Every city, village and hamlet in America, including our City of Wyandotte, was built on Native American land. Hundreds of years ago the Wyandot nation lived along the banks of the Detroit River. The Wyandot villages stretched from Georgian Bay in Canada, south along Lake Huron and Lake Erie, all the way east to Niagara,
New York. The rivers offered a plentiful way of life - fishing, hunting and fertile land to grow corn, beans and squash.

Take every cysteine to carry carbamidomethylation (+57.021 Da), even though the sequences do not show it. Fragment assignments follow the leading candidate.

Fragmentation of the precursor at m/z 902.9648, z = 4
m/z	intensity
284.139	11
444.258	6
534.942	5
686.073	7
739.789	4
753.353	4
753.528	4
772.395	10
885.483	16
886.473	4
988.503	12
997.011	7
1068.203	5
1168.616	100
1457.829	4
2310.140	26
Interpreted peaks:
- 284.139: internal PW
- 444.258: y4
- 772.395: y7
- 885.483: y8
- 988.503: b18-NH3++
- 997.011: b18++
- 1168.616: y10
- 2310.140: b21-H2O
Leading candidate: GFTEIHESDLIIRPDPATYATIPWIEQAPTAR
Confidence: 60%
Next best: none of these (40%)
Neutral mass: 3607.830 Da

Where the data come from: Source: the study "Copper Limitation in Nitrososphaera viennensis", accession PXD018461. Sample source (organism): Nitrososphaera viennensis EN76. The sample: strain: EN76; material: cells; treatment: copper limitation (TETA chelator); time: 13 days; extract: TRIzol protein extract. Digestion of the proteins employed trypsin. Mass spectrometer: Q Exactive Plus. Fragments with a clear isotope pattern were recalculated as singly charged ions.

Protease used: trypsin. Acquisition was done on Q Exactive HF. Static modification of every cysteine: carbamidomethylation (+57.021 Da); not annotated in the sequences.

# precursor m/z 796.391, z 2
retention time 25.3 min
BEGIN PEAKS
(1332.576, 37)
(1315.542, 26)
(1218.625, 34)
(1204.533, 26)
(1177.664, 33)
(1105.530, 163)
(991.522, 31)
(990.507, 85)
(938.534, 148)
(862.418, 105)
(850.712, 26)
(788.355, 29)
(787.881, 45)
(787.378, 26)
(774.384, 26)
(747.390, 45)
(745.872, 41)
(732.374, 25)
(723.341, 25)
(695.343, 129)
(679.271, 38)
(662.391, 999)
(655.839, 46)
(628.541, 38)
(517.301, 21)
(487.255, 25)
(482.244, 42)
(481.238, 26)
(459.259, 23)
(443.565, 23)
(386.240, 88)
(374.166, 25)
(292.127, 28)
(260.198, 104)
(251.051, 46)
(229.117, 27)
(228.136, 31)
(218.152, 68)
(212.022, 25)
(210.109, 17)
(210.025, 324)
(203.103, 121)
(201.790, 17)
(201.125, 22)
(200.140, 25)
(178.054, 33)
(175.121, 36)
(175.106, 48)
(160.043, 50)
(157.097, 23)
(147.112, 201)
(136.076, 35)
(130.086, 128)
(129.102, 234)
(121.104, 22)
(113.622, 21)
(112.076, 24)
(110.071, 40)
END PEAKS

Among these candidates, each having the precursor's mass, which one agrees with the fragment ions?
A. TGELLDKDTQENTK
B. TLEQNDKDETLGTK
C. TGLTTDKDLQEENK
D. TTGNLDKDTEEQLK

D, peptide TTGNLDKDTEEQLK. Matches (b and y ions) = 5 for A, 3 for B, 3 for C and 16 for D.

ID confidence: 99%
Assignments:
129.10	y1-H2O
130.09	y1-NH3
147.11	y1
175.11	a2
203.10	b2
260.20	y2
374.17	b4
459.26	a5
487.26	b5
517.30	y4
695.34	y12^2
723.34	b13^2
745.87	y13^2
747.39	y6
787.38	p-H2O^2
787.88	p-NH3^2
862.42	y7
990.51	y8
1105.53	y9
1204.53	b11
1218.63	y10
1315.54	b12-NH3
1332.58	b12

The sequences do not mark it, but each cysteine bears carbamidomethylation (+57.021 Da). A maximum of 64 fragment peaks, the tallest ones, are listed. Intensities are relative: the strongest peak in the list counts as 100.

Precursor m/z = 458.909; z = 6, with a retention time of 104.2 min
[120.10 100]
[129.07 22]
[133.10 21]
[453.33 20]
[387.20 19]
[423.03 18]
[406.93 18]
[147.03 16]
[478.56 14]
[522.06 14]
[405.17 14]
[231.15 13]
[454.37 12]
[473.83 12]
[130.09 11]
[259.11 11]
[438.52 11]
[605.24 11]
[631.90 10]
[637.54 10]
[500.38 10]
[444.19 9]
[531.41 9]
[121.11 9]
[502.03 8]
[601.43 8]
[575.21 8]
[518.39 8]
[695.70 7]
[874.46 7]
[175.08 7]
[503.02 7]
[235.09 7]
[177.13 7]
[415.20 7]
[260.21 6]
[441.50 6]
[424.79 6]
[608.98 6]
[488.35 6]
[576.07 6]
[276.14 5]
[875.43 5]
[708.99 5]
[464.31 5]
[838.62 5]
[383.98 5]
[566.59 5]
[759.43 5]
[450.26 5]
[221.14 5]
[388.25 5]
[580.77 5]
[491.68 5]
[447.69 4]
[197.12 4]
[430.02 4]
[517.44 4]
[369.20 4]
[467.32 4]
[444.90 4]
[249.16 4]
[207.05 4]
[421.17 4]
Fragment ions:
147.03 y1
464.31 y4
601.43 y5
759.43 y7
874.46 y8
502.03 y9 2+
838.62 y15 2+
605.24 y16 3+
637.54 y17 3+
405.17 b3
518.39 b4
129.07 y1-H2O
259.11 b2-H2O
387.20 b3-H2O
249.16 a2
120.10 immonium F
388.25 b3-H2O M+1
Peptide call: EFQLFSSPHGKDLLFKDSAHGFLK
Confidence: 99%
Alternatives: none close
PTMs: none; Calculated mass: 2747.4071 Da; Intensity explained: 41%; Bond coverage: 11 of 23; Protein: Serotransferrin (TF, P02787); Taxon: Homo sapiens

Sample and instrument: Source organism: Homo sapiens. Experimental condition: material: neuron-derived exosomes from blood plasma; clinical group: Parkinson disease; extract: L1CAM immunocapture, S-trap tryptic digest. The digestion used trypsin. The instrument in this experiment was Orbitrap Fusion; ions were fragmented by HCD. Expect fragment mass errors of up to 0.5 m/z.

The village of Monguagon, or Maquaqua, was located in present day Wyandotte, on the Detroit River waterfront. Through a series of treaties, starting in 1795, the Wyandot lost their land in Michigan, and later in Ohio. The Wyandots were relocated to Kansas, and twenty years later they were forced to go to Oklahoma.
Today, the Wyandots of Anderdon still reside in the Downriver area. Other branches of the Wyandot nation reside live in Canada, Kansas and Oklahoma.